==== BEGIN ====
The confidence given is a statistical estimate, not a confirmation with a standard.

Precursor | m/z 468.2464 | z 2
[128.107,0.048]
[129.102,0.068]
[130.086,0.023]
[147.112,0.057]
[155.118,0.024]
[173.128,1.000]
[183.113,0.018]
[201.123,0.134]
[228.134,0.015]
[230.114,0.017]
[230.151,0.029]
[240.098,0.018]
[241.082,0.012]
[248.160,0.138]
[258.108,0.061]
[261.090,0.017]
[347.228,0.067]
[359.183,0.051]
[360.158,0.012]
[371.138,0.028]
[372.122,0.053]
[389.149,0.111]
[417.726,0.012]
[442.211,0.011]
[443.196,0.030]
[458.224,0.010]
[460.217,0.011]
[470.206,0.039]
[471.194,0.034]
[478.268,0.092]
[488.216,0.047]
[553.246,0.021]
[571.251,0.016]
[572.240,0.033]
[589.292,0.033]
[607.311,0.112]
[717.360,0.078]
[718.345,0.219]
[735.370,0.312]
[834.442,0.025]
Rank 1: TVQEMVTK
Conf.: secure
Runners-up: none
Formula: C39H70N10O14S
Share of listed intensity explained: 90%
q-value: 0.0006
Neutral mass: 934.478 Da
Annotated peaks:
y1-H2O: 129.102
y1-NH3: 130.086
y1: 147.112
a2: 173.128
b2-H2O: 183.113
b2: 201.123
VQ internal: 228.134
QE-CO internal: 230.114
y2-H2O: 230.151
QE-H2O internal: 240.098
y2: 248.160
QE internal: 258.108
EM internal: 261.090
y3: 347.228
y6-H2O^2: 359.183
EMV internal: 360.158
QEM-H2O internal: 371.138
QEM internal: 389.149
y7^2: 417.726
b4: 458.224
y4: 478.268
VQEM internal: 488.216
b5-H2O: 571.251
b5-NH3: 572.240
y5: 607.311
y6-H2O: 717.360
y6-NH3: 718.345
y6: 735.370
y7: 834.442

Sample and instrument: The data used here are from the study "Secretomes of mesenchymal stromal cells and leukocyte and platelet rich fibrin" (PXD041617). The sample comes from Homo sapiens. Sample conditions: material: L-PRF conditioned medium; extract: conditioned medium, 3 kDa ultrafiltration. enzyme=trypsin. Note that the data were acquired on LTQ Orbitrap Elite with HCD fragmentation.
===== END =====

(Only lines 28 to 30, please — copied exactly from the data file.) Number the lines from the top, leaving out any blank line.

[458.224,0.010]
[460.217,0.011]
[470.206,0.039]